Coronavirus: Here comes ‘Madagascar cure’, By Ehichioya Ezomon – Remdesivir – the bandied “wonder” coronavirus remedy – has triggered a “price war” in the United States, with its potential ramifications for the global community, particularly Africa that’s at the bottom rung of medical care.
Developed by Gilead to treat the coronavirus disease 2019 (COVID-19), remdesivir hasn’t passed the mustard of a “proper” drug, even as it has received authorisation of the Food and Drug Administration (FDA) as an emergency treatment in hospitals.
Yet, people are worried that when the drug hits the shelves, it maybe out of the reach of those in need of cure from COVID-19 that has recorded over 3,800,000 cases and 271,000 deaths.
Their concern stems from Gilead’s history of “sky high drug pricing” of its products, especially on a hepatitis C drug “for which it charged $84,000” in 2015.
And for remdesivir, price speculators are betting on as low as $5,000 to as high as $10,000 for a full treatment. Though the firm is still to price the drug, it has to repay investors that funded the multi-billion dollar production, and make billions in profit for itself.
As reported by politico.com on Wednesday, May 6: “It’s not clear exactly how much the drug will cost. For context, one non-profit that evaluates drug costs says it costs about $9.32 to manufacture a 10-day course of remdesivir treatment for one patient.
“Calculating the cost of development and trials, the Institute for Clinical and Economic Review says Gilead could charge as little as $390 for the drug. But Wall Street analysts are on an entirely different page, suggesting a price between $5,000 to $10,000, leading to billions in profits.”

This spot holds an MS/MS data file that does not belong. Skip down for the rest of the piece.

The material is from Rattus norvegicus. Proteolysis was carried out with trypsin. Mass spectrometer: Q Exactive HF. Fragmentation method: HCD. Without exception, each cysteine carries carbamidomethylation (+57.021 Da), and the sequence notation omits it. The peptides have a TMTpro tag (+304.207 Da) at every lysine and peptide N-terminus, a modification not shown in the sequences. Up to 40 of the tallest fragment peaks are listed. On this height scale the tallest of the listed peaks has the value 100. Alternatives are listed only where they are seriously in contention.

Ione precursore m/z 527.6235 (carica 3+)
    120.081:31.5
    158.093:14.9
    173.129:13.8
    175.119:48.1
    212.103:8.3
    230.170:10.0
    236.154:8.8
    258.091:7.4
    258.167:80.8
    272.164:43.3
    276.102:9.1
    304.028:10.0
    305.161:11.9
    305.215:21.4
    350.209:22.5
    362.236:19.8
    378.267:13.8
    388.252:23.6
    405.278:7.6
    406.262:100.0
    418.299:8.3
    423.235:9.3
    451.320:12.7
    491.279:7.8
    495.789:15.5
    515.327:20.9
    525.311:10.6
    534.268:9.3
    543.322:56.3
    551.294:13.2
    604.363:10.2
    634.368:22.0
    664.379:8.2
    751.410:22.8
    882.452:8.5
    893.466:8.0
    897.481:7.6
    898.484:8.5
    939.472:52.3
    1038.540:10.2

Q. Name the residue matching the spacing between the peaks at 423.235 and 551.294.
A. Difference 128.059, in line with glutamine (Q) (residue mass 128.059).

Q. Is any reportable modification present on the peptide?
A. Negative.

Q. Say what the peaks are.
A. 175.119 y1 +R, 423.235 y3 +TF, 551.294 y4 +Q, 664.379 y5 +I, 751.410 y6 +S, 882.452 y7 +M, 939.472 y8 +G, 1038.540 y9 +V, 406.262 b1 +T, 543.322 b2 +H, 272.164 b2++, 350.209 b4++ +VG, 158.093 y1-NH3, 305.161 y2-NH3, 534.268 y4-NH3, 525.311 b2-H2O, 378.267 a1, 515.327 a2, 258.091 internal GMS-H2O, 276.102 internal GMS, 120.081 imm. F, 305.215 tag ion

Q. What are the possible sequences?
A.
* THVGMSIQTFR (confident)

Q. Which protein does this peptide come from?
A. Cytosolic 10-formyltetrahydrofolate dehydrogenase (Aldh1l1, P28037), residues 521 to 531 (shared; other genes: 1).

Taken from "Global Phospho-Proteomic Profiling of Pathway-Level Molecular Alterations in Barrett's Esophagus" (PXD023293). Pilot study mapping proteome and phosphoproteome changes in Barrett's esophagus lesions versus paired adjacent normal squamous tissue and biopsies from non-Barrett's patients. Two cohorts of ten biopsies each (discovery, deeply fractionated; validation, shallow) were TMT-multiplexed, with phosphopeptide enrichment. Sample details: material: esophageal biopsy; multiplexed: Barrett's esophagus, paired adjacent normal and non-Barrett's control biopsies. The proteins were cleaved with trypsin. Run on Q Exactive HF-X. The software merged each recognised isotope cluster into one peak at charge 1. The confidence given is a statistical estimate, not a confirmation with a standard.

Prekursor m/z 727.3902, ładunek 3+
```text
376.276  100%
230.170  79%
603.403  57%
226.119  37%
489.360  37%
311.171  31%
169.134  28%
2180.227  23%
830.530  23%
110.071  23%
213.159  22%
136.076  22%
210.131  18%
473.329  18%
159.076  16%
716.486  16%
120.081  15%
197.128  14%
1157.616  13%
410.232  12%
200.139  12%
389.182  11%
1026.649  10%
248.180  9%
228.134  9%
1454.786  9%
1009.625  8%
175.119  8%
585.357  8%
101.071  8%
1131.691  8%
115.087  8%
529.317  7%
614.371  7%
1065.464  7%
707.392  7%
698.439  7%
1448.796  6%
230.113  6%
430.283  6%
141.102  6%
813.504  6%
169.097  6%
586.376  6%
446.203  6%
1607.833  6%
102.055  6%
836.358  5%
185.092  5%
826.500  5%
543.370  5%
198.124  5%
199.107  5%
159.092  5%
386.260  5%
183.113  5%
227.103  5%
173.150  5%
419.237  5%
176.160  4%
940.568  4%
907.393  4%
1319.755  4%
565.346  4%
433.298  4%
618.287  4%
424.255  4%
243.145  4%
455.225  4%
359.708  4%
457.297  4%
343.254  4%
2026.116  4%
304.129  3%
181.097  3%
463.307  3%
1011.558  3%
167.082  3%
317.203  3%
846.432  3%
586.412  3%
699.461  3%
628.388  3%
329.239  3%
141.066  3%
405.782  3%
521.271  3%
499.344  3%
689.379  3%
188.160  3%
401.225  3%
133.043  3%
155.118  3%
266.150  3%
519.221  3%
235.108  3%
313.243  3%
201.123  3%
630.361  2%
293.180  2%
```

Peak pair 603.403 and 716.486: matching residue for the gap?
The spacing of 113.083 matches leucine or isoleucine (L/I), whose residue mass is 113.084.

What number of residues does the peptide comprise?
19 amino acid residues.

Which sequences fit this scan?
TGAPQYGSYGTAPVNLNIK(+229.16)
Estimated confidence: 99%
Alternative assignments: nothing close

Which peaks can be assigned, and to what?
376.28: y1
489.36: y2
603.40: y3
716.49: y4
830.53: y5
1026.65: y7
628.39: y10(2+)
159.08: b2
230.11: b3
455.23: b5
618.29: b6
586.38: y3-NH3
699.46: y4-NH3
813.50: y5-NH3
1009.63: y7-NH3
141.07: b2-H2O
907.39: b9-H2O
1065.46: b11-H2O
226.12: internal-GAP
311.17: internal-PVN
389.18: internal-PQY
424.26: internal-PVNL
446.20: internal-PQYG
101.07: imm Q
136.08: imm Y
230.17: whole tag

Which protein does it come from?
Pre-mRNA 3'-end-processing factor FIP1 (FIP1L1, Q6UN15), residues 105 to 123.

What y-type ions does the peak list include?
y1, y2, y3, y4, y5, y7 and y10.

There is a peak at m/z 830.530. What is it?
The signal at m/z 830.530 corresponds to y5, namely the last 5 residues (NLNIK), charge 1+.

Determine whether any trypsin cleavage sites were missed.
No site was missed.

Maybe as a bait for the drug pricing, “Gilead spent $2.45 million lobbying the Senate in the first quarter of 2020, more than it ever had before,” reports Open Secrets, and it’s given away “about 1.5 million doses,… probably enough for about 140,000 patients.”
What does high-priced remdesivir hold for African countries that are begging for equipment, kits and drugs to combat COVID-19, and soliciting debts forgiveness from global lenders?
With reports of protests – and patients running from isolation centres – due to inadequate care and feeding by the authorities, how will African patients afford the most basic of cost of remdesivir put at $390 (N151,905)?
So, what’s African countries’ plans to stem the rising cases of infection and death from coronavirus the World Health Organisation (WHO) says could turn the continent into its new epicentre?
Enter the “Madagascar cure” – a herbal response to the coronavirus that several African leaders have reportedly committed to experimenting in their countries.
Named “Covid Organics (CVO),” and developed by the Malagasy Institute of Applied Research, the concoction, which contains Artemisia (a plant on the Island used in the fight against malaria), has treated “92 of Madagascar’s 128 coronavirus patients, leaving 36 active cases and no death.”
Launching the herbal tea on Monday, April 20, Madagascar’s President Andry Rajoelina claimed the compound was “curing COVID-19 patients.”
“All trials and tests have been conducted and its effectiveness in reducing the elimination of symptoms has been proven for the treatment of patients with COVID-19,” Rajoelina said.